"The trusts most likely to succeed in experimental medicine will be those that have a broad understanding of their specialist competencies and clinical /data assets."
ANDY MULLINS, HEALTH CONSULTING, PA CONSULTING GROUPAndy Mullins
The concept of open innovation (OI); in which organisations collaborate on research has the potential to contribute to improvements in the quality and safety of healthcare. It is increasingly recognised in the NHS, but how can trusts get involved?
A key application of the OI approach in health is experimental medicine in which academic researchers, clinicians and industry collaborate – typically with patients at the centre of their work.
In experimental medicine, partners jointly progress the research and development of medicines or diagnostics in a way that positively impacts on patients but can also generate additional income for reinvestment and enables trusts to attract and retain specialist clinical expertise in key therapeutic areas.
The key drivers of the experimental medicine approach reflect the rapidly changing nature of medicines research and development and include:
the demise of traditional pharmaceutical R&D focussed on “blockbuster drugs” and a renewed focus on medicines and diagnostics targeting smaller groups of patients with specific unmet needs
the convergence of technology with biology and the collection, analysis and sharing of data sets that record clinical insight relating to patient care and response to treatments. Typically, data collection now takes place over longer periods and can extend into primary care in order to provide a ‘whole system’ evidence base for new medicines and the outcomes they enable
the increasing plurality of funding sources, including from research councils, NHS Innovations and commercial entities
the rise of the empowered patient and the growing trend for them to seek greater involvement in decisions relating to choice of treatment and care.
Where is experimental medicine being used today?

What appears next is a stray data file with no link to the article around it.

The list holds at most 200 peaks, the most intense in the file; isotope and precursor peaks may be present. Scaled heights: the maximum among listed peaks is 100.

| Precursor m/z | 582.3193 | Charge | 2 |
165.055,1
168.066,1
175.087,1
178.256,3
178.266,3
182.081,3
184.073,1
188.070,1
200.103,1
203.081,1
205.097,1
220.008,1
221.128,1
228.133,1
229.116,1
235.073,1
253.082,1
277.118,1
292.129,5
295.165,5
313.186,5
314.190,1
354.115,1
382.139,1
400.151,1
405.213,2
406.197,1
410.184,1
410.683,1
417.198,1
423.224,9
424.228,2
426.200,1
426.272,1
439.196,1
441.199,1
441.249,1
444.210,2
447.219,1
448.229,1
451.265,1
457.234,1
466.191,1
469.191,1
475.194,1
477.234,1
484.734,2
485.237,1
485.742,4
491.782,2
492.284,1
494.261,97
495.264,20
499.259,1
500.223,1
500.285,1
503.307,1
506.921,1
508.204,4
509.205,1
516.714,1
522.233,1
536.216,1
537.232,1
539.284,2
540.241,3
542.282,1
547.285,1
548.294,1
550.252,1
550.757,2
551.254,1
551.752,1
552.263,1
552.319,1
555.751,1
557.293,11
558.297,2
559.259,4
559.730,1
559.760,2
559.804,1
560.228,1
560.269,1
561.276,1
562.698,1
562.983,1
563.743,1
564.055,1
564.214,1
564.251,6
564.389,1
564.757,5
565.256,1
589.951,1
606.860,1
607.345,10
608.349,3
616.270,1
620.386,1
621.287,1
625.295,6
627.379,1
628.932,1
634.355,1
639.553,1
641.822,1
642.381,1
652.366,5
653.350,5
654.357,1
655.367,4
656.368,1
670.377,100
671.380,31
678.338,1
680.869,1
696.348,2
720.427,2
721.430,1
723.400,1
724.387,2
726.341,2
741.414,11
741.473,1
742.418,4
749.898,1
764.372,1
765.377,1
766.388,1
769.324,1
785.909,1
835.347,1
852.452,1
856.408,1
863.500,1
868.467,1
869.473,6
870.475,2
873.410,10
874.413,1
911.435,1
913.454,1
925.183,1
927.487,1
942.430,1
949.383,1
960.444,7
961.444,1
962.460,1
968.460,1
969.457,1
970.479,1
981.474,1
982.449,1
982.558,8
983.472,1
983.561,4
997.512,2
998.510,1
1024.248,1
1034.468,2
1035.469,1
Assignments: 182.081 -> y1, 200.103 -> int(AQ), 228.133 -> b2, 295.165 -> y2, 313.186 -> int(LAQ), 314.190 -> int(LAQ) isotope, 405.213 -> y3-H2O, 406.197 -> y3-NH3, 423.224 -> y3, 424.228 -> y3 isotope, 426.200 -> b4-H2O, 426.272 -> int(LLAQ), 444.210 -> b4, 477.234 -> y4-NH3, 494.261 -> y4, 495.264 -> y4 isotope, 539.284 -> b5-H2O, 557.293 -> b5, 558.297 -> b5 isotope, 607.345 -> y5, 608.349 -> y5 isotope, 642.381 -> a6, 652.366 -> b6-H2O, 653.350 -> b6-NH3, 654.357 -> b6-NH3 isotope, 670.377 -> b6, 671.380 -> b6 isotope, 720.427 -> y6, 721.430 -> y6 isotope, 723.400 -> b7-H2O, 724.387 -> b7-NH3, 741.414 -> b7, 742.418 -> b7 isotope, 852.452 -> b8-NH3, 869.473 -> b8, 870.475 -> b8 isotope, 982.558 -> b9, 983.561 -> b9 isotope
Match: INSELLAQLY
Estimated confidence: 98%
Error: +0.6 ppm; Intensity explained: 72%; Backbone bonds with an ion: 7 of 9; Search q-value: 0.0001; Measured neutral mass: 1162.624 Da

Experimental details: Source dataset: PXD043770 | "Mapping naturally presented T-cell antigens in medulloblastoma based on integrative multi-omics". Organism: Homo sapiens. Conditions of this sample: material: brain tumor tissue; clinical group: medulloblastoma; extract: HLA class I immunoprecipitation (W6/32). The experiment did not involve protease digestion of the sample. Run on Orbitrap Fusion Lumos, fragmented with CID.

Experimental medicine is a well established concept that enables international institutions such as the Karolinska Institute in Sweden and the Johns Hopkins Hospital in the USA to play leading roles in the development of safe and effective medicines and to become recognised centres of disease excellence.
Closer to home examples of high profile collaborations include:
GSK and the Hammersmith Hospital which established a unique £30m Clinical Imaging Centre
the University of Cambridge, the MRC and Cambridge University Hospitals Trust which are researching obesity, diabetes and metabolic disorders
NHS Trusts in Scotland and Wyeth Pharmaceuticals which established a £50m Experimental Medicine project.
How can NHS trusts benefit from participation in experimental medicine?
The experimental medicine approach offers significant opportunities for trusts to benefit from and participate in open innovation. These benefits include:
generating income from complex patients and receiving investment in new specialist facilities to integrate research and treatment of distinct patient groups, for example with common therapeutic needs or ethnicity. New facilities can also act as a fulcrum for the strategic redesign of pathways and integration of care settings by bringing together diagnostics, treatment and research
developing disease specific centres of excellence that enable trusts to attract and retain clinical expertise to treat specific patient groups with unmet needs and expand market share in key therapeutic areas
demonstrating leadership to commissioners through the use of advanced research led diagnostic and treatment capabilities to provide outcome based differentiation in therapeutic service lines
developing, licensing and commercialising new intellectual property, for example new processes and interventions that may have applications outside of trusts’ own care settings.
How can my trust identify experimental medicine opportunities?
Many trusts maintain clinical capabilities and hold assets that have inherent value and potential for use in experimental medicine research initiatives.
To assess the scope for collaborating with external partners, trusts should:
assess clinical services to identify significant clinical leadership or excellence in outcomes
review local patient demographics to identify unique characteristics, for example local populations with unusually high morbidity or a high prevalence of disease that is attributable to ethnicity
determine the scope for developing tissue banks or samples that have been given with clear consent for use in future research
assess the potential value of data held on patients in key therapy areas, particularly where additional the data provides detailed patient insight. Data use must be carefully controlled but in some cases, the ability of a Trust to identify patients with specific combinations of treatments, medications or diagnostics can be valuable
appoint a coordinator to hold the responsibilities for proactively engaging industry and research partners and articulating the value of local capabilities and clinical assets.
The trusts most likely to succeed in experimental medicine will be those that have a broad understanding of their specialist competencies and clinical /data assets and the ability to tailor these to the research and development needs of partners.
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